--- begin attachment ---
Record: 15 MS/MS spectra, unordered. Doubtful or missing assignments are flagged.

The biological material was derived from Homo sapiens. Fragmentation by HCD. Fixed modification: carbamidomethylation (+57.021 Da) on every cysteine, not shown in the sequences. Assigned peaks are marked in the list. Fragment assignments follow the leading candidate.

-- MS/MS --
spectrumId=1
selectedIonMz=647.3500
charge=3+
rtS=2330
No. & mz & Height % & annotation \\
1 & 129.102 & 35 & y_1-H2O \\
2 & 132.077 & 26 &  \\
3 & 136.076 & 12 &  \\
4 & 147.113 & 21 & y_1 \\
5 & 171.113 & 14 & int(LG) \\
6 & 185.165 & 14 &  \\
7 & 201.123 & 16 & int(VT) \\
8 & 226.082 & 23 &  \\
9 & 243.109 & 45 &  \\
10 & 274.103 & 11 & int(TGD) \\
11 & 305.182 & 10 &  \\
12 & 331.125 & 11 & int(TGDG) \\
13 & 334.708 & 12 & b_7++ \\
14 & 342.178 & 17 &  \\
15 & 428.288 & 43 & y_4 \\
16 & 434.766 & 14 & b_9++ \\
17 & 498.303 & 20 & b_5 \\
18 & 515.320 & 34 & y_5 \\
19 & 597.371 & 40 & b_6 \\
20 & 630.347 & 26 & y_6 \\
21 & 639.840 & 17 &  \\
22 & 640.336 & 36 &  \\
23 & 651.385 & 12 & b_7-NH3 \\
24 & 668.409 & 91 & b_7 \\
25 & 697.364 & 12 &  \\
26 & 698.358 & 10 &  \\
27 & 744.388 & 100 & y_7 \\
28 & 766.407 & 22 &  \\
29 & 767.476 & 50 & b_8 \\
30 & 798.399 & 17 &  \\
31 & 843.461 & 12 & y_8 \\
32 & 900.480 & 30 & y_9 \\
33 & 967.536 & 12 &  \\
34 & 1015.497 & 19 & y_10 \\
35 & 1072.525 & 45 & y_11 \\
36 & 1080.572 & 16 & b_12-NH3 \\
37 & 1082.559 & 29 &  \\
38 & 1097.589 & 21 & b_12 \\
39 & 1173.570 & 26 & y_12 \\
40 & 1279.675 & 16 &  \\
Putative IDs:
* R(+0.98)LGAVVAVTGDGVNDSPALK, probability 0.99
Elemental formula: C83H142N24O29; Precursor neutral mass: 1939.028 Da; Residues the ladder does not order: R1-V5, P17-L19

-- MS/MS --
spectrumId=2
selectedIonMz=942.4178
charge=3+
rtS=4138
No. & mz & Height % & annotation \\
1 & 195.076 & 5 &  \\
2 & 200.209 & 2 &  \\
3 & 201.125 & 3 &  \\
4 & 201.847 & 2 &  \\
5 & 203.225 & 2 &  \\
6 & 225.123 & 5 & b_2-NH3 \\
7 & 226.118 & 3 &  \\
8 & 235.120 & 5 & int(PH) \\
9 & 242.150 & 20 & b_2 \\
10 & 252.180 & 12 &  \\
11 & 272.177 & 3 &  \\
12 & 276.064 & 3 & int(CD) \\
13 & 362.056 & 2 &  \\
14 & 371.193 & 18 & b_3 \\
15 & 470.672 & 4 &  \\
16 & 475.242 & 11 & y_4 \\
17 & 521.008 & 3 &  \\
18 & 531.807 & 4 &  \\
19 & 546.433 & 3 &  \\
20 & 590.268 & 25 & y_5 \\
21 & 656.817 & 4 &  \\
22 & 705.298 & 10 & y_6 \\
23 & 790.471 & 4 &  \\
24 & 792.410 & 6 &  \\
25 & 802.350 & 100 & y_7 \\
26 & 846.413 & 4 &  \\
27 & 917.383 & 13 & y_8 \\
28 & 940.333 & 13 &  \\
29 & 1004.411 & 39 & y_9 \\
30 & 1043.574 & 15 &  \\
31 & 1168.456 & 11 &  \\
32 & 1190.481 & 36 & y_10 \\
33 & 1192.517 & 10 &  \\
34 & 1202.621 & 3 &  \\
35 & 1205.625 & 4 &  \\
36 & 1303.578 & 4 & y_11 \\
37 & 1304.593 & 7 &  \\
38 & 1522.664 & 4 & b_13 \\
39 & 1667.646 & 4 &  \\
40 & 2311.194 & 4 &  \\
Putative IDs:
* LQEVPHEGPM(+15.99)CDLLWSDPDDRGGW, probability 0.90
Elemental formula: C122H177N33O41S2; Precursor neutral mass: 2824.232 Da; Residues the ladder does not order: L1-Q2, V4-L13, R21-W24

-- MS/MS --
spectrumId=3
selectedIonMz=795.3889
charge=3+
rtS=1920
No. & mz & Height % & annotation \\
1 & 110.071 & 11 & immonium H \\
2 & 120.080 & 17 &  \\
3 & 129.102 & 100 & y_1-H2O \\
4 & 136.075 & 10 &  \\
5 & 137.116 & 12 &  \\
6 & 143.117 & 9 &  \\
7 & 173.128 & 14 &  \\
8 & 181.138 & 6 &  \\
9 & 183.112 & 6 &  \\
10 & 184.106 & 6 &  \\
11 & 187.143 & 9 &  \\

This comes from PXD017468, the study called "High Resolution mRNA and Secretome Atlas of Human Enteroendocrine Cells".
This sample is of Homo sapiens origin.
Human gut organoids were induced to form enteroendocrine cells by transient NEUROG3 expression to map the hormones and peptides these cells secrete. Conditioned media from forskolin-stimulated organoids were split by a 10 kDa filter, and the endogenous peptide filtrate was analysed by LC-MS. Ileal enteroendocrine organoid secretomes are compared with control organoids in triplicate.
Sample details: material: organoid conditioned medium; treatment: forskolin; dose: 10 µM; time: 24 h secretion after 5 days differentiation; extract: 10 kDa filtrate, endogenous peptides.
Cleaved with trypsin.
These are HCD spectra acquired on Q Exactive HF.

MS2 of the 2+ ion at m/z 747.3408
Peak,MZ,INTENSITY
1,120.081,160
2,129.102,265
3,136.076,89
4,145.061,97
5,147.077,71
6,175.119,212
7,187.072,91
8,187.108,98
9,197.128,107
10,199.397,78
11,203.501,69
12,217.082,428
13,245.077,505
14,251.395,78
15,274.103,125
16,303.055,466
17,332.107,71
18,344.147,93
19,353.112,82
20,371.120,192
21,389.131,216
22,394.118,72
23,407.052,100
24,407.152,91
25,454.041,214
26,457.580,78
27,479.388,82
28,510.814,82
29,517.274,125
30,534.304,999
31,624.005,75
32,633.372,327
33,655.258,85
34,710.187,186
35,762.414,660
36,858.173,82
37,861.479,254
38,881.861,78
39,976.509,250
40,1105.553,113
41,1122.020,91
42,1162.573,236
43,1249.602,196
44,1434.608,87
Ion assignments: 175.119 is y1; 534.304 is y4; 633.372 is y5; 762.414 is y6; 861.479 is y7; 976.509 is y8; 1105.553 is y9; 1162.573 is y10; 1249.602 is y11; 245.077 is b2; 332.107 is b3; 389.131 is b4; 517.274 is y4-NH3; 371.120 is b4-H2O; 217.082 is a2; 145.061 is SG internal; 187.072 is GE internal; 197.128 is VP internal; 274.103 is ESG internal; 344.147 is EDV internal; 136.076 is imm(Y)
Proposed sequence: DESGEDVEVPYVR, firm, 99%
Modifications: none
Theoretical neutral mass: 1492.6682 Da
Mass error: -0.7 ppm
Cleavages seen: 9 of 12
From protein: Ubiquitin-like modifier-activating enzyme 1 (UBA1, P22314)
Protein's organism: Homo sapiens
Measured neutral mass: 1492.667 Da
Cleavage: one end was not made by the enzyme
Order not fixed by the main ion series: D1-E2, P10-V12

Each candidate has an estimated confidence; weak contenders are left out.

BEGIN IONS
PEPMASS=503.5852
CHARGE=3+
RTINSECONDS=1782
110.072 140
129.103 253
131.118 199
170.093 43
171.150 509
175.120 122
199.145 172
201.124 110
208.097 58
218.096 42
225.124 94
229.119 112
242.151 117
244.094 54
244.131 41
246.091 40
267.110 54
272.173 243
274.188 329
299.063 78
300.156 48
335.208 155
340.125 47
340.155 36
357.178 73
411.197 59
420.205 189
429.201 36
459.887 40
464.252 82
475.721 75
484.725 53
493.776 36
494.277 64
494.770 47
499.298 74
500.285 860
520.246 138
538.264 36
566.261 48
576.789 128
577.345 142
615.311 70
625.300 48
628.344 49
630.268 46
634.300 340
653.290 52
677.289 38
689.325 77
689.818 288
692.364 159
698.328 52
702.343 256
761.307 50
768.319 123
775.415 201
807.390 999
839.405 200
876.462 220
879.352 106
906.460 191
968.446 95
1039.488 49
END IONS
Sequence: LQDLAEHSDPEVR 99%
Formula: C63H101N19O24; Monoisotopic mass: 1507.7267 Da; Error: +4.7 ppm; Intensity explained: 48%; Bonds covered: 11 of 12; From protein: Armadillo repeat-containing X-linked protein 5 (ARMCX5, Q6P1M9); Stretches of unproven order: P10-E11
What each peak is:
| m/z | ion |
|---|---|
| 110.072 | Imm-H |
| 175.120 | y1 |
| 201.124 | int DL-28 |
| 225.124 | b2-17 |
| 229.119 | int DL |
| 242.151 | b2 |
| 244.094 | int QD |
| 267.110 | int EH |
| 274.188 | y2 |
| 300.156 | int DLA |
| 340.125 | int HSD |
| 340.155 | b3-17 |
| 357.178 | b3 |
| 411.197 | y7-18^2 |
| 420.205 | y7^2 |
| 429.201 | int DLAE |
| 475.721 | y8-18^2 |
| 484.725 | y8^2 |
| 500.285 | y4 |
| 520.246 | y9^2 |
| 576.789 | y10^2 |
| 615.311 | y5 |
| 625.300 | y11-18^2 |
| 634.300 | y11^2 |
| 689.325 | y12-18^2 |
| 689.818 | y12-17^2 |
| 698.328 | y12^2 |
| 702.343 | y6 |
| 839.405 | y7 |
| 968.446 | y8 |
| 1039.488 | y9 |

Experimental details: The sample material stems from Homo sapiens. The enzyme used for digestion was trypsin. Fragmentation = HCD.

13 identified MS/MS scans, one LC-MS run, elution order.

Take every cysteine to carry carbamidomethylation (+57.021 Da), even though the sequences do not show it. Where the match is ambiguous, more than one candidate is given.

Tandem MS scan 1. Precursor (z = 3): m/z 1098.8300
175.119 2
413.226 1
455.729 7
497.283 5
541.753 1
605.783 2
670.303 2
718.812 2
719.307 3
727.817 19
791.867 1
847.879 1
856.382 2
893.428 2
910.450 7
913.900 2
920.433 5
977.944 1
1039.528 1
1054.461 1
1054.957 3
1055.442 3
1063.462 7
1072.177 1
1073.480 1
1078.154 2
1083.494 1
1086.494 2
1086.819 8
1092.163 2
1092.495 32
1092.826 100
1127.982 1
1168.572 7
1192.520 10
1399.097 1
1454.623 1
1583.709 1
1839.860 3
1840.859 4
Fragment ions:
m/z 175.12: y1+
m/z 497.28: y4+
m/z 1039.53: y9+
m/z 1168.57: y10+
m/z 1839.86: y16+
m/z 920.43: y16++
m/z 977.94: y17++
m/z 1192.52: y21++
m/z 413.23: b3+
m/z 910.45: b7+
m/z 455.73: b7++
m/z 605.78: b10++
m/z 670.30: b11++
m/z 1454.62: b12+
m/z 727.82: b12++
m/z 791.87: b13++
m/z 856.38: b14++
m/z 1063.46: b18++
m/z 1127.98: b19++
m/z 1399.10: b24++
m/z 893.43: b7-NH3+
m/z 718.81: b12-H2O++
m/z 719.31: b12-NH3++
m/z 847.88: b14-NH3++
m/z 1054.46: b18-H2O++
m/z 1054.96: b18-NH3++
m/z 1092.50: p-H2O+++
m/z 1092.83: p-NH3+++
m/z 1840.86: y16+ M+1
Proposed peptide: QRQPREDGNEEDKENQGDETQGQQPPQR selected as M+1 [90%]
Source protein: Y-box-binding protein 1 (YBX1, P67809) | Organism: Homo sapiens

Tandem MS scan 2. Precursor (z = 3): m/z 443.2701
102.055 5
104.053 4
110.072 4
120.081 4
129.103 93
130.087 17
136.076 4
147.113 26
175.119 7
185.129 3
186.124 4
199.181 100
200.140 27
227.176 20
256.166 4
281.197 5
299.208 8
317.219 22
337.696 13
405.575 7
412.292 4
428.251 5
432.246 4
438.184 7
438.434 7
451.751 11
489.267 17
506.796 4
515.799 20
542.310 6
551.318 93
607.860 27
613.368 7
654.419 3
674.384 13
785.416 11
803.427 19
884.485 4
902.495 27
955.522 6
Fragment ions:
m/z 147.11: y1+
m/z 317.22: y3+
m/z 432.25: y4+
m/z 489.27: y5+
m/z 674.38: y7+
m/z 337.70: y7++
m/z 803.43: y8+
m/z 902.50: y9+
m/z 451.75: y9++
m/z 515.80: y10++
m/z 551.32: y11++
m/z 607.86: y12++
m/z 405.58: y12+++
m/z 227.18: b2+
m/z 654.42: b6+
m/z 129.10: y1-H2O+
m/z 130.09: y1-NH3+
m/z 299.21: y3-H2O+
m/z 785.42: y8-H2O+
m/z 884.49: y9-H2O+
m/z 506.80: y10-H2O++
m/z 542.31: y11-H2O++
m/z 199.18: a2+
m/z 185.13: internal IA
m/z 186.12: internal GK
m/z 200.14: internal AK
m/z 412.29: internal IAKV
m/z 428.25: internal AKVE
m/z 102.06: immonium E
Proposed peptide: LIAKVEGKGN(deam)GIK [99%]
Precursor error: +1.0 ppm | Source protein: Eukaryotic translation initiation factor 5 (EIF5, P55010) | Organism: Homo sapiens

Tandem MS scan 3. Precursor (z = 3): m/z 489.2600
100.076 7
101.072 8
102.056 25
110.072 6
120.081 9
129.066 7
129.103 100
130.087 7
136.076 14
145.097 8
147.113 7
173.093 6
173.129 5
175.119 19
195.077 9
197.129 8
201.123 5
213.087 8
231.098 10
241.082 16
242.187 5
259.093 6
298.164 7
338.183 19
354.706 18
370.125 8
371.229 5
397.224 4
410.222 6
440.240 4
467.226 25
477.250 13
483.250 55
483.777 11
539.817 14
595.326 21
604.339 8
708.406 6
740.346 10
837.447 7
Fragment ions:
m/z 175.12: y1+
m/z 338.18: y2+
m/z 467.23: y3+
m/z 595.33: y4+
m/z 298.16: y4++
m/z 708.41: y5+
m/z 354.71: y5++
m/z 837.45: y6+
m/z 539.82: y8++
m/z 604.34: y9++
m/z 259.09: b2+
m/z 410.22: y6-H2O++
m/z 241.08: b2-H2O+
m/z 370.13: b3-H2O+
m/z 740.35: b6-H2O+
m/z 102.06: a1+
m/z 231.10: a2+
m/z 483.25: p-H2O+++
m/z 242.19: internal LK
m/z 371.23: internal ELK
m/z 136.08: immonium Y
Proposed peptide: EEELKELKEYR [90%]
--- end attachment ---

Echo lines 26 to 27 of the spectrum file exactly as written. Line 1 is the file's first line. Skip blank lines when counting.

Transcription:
18 & 515.320 & 34 & y_5 \\
19 & 597.371 & 40 & b_6 \\